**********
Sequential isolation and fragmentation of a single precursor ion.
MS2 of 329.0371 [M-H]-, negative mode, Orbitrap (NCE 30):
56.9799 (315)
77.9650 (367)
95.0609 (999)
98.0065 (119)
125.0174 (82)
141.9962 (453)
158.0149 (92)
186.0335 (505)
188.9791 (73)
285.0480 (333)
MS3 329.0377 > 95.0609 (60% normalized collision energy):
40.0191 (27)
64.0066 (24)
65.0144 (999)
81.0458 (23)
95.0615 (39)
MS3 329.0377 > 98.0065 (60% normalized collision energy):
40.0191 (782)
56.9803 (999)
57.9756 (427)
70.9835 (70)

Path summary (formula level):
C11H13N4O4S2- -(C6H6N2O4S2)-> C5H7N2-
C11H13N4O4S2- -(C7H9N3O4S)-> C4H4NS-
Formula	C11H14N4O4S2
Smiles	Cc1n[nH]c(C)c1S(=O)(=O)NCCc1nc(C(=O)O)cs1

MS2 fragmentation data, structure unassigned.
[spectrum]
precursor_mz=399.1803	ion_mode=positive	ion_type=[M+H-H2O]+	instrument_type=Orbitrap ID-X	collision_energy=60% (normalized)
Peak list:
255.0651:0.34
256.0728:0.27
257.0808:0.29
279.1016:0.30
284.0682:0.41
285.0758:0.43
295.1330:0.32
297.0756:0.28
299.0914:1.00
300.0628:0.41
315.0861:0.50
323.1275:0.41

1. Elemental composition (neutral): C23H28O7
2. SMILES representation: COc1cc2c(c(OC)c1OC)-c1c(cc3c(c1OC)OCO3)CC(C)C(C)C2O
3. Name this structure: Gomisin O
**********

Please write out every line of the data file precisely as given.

Sequential isolation and fragmentation of a single precursor ion.
MS2 of 329.0371 [M-H]-, negative mode, Orbitrap (NCE 30):
56.9799 (315)
77.9650 (367)
95.0609 (999)
98.0065 (119)
125.0174 (82)
141.9962 (453)
158.0149 (92)
186.0335 (505)
188.9791 (73)
285.0480 (333)
MS3 329.0377 > 95.0609 (60% normalized collision energy):
40.0191 (27)
64.0066 (24)
65.0144 (999)
81.0458 (23)
95.0615 (39)
MS3 329.0377 > 98.0065 (60% normalized collision energy):
40.0191 (782)
56.9803 (999)
57.9756 (427)
70.9835 (70)

Path summary (formula level):
C11H13N4O4S2- -(C6H6N2O4S2)-> C5H7N2-
C11H13N4O4S2- -(C7H9N3O4S)-> C4H4NS-
Formula	C11H14N4O4S2
Smiles	Cc1n[nH]c(C)c1S(=O)(=O)NCCc1nc(C(=O)O)cs1

MS2 fragmentation data, structure unassigned.
[spectrum]
precursor_mz=399.1803	ion_mode=positive	ion_type=[M+H-H2O]+	instrument_type=Orbitrap ID-X	collision_energy=60% (normalized)
Peak list:
255.0651:0.34
256.0728:0.27
257.0808:0.29
279.1016:0.30
284.0682:0.41
285.0758:0.43
295.1330:0.32
297.0756:0.28
299.0914:1.00
300.0628:0.41
315.0861:0.50
323.1275:0.41

1. Elemental composition (neutral): C23H28O7
2. SMILES representation: COc1cc2c(c(OC)c1OC)-c1c(cc3c(c1OC)OCO3)CC(C)C(C)C2O
3. Name this structure: Gomisin O